|Publication number||US6748978 B2|
|Application number||US 10/188,285|
|Publication date||Jun 15, 2004|
|Filing date||Jul 1, 2002|
|Priority date||Apr 20, 2001|
|Also published as||DE60112812D1, DE60112812T2, EP1379787A1, EP1379787B1, US6418968, US6499499, US20020153046, US20030005969, WO2002086332A1|
|Publication number||10188285, 188285, US 6748978 B2, US 6748978B2, US-B2-6748978, US6748978 B2, US6748978B2|
|Inventors||Marci Pezzuto, Stephen D. O'Connor|
|Original Assignee||Nanostream, Inc.|
|Export Citation||BiBTeX, EndNote, RefMan|
|Patent Citations (26), Non-Patent Citations (4), Referenced by (12), Classifications (36), Legal Events (6)|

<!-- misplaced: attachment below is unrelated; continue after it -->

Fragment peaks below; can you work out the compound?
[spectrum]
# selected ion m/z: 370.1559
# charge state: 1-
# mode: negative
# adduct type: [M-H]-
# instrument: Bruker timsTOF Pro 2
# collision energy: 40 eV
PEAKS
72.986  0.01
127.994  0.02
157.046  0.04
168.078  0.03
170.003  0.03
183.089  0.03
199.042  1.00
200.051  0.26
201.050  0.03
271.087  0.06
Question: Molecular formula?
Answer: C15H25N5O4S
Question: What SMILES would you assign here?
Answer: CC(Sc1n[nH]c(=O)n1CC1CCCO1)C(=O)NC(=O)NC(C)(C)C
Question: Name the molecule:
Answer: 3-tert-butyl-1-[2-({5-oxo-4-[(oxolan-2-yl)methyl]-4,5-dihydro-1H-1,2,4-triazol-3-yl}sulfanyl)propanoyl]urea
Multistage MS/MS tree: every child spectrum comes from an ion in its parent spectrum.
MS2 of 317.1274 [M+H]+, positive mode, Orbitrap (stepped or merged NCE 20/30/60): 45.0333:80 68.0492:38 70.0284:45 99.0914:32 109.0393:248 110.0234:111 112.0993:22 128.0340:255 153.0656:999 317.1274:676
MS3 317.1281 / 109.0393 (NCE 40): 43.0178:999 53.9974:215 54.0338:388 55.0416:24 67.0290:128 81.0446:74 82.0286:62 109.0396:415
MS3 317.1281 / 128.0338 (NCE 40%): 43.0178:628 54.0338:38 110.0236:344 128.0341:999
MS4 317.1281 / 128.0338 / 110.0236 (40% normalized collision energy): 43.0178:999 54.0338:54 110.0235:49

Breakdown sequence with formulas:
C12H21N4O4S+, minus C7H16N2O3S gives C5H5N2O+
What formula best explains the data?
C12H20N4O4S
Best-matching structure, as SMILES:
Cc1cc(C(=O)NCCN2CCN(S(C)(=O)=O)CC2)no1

|External Links: USPTO, USPTO Assignment, Espacenet|
This application is a continuation of U.S. application Ser. No. 09/839,547, filed Apr. 20, 2001, now U.S. Pat. No. 6,418,968, issued Jul. 16, 2002.
The present invention relates to microfluidic devices having integral porous regions.
This invention relates to the microfluidic devices that contain built-in means for controlling fluid flow. In one aspect of the present invention, certain sections of microfluidic channels contain porous materials that inhibit fluid flow. These sections are referred to herein as porous regions. In use, when fluid encounters these regions, fluid flow will be inhibited until sufficient pressure is provided for the fluid to overcome the impedance provided by the porous materials.